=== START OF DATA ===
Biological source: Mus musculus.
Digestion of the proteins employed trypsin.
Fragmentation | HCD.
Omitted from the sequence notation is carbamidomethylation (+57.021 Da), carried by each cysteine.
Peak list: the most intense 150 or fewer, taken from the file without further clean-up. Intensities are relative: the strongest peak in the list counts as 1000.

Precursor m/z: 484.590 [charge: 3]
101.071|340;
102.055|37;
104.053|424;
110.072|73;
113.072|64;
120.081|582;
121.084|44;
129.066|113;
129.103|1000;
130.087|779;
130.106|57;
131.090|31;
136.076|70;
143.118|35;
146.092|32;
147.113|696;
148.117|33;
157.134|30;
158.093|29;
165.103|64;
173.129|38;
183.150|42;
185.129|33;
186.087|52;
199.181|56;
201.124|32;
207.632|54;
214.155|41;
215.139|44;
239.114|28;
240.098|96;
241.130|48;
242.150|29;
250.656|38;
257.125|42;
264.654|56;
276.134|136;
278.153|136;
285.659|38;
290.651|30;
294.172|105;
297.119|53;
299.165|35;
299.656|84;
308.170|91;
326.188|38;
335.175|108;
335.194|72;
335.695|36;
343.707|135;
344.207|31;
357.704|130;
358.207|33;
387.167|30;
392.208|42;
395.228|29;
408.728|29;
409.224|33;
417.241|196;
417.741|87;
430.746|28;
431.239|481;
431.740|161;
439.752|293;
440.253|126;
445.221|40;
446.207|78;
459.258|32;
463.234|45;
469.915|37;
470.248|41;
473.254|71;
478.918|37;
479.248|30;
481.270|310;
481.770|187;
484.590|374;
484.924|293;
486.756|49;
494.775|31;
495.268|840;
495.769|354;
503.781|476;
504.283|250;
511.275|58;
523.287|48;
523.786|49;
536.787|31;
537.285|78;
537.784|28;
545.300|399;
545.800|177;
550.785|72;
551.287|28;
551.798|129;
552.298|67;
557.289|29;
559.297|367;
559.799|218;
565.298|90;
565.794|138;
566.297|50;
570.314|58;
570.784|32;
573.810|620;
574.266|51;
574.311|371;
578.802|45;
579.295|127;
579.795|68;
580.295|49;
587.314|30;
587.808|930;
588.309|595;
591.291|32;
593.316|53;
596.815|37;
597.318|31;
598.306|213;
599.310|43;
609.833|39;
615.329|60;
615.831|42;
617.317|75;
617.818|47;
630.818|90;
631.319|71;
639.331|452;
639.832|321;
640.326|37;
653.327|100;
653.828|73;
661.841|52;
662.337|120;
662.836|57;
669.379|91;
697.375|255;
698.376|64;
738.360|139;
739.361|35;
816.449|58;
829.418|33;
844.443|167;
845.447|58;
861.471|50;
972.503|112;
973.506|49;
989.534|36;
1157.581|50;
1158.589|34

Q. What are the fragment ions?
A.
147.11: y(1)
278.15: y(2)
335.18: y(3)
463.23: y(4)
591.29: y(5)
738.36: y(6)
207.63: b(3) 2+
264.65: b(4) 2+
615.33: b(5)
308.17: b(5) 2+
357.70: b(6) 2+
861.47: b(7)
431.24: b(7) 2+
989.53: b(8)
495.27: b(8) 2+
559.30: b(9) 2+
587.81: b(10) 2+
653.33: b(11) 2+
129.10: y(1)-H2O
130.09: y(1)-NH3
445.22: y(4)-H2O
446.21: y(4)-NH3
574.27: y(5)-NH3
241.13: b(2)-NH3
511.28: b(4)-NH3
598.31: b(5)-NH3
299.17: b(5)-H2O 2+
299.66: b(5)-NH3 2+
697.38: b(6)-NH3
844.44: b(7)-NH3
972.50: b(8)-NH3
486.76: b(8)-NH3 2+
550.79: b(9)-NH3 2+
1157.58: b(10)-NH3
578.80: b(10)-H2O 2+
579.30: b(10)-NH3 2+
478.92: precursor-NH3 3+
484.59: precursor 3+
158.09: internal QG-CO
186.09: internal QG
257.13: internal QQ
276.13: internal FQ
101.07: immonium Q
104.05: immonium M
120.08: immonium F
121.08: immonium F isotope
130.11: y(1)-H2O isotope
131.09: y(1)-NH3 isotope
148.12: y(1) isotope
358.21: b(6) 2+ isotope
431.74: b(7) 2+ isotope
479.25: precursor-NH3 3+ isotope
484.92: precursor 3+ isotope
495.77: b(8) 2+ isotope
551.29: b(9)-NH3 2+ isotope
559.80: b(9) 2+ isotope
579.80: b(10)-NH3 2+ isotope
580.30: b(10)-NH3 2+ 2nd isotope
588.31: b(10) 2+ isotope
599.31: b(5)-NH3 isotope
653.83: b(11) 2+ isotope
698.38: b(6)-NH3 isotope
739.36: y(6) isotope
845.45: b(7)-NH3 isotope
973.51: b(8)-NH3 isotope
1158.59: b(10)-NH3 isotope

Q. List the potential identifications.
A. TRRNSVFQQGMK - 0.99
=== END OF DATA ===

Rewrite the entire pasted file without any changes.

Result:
Biological source: Mus musculus.
Digestion of the proteins employed trypsin.
Fragmentation | HCD.
Omitted from the sequence notation is carbamidomethylation (+57.021 Da), carried by each cysteine.
Peak list: the most intense 150 or fewer, taken from the file without further clean-up. Intensities are relative: the strongest peak in the list counts as 1000.

Precursor m/z: 484.590 [charge: 3]
101.071|340;
102.055|37;
104.053|424;
110.072|73;
113.072|64;
120.081|582;
121.084|44;
129.066|113;
129.103|1000;
130.087|779;
130.106|57;
131.090|31;
136.076|70;
143.118|35;
146.092|32;
147.113|696;
148.117|33;
157.134|30;
158.093|29;
165.103|64;
173.129|38;
183.150|42;
185.129|33;
186.087|52;
199.181|56;
201.124|32;
207.632|54;
214.155|41;
215.139|44;
239.114|28;
240.098|96;
241.130|48;
242.150|29;
250.656|38;
257.125|42;
264.654|56;
276.134|136;
278.153|136;
285.659|38;
290.651|30;
294.172|105;
297.119|53;
299.165|35;
299.656|84;
308.170|91;
326.188|38;
335.175|108;
335.194|72;
335.695|36;
343.707|135;
344.207|31;
357.704|130;
358.207|33;
387.167|30;
392.208|42;
395.228|29;
408.728|29;
409.224|33;
417.241|196;
417.741|87;
430.746|28;
431.239|481;
431.740|161;
439.752|293;
440.253|126;
445.221|40;
446.207|78;
459.258|32;
463.234|45;
469.915|37;
470.248|41;
473.254|71;
478.918|37;
479.248|30;
481.270|310;
481.770|187;
484.590|374;
484.924|293;
486.756|49;
494.775|31;
495.268|840;
495.769|354;
503.781|476;
504.283|250;
511.275|58;
523.287|48;
523.786|49;
536.787|31;
537.285|78;
537.784|28;
545.300|399;
545.800|177;
550.785|72;
551.287|28;
551.798|129;
552.298|67;
557.289|29;
559.297|367;
559.799|218;
565.298|90;
565.794|138;
566.297|50;
570.314|58;
570.784|32;
573.810|620;
574.266|51;
574.311|371;
578.802|45;
579.295|127;
579.795|68;
580.295|49;
587.314|30;
587.808|930;
588.309|595;
591.291|32;
593.316|53;
596.815|37;
597.318|31;
598.306|213;
599.310|43;
609.833|39;
615.329|60;
615.831|42;
617.317|75;
617.818|47;
630.818|90;
631.319|71;
639.331|452;
639.832|321;
640.326|37;
653.327|100;
653.828|73;
661.841|52;
662.337|120;
662.836|57;
669.379|91;
697.375|255;
698.376|64;
738.360|139;
739.361|35;
816.449|58;
829.418|33;
844.443|167;
845.447|58;
861.471|50;
972.503|112;
973.506|49;
989.534|36;
1157.581|50;
1158.589|34

Q. What are the fragment ions?
A.
147.11: y(1)
278.15: y(2)
335.18: y(3)
463.23: y(4)
591.29: y(5)
738.36: y(6)
207.63: b(3) 2+
264.65: b(4) 2+
615.33: b(5)
308.17: b(5) 2+
357.70: b(6) 2+
861.47: b(7)
431.24: b(7) 2+
989.53: b(8)
495.27: b(8) 2+
559.30: b(9) 2+
587.81: b(10) 2+
653.33: b(11) 2+
129.10: y(1)-H2O
130.09: y(1)-NH3
445.22: y(4)-H2O
446.21: y(4)-NH3
574.27: y(5)-NH3
241.13: b(2)-NH3
511.28: b(4)-NH3
598.31: b(5)-NH3
299.17: b(5)-H2O 2+
299.66: b(5)-NH3 2+
697.38: b(6)-NH3
844.44: b(7)-NH3
972.50: b(8)-NH3
486.76: b(8)-NH3 2+
550.79: b(9)-NH3 2+
1157.58: b(10)-NH3
578.80: b(10)-H2O 2+
579.30: b(10)-NH3 2+
478.92: precursor-NH3 3+
484.59: precursor 3+
158.09: internal QG-CO
186.09: internal QG
257.13: internal QQ
276.13: internal FQ
101.07: immonium Q
104.05: immonium M
120.08: immonium F
121.08: immonium F isotope
130.11: y(1)-H2O isotope
131.09: y(1)-NH3 isotope
148.12: y(1) isotope
358.21: b(6) 2+ isotope
431.74: b(7) 2+ isotope
479.25: precursor-NH3 3+ isotope
484.92: precursor 3+ isotope
495.77: b(8) 2+ isotope
551.29: b(9)-NH3 2+ isotope
559.80: b(9) 2+ isotope
579.80: b(10)-NH3 2+ isotope
580.30: b(10)-NH3 2+ 2nd isotope
588.31: b(10) 2+ isotope
599.31: b(5)-NH3 isotope
653.83: b(11) 2+ isotope
698.38: b(6)-NH3 isotope
739.36: y(6) isotope
845.45: b(7)-NH3 isotope
973.51: b(8)-NH3 isotope
1158.59: b(10)-NH3 isotope

Q. List the potential identifications.
A. TRRNSVFQQGMK - 0.99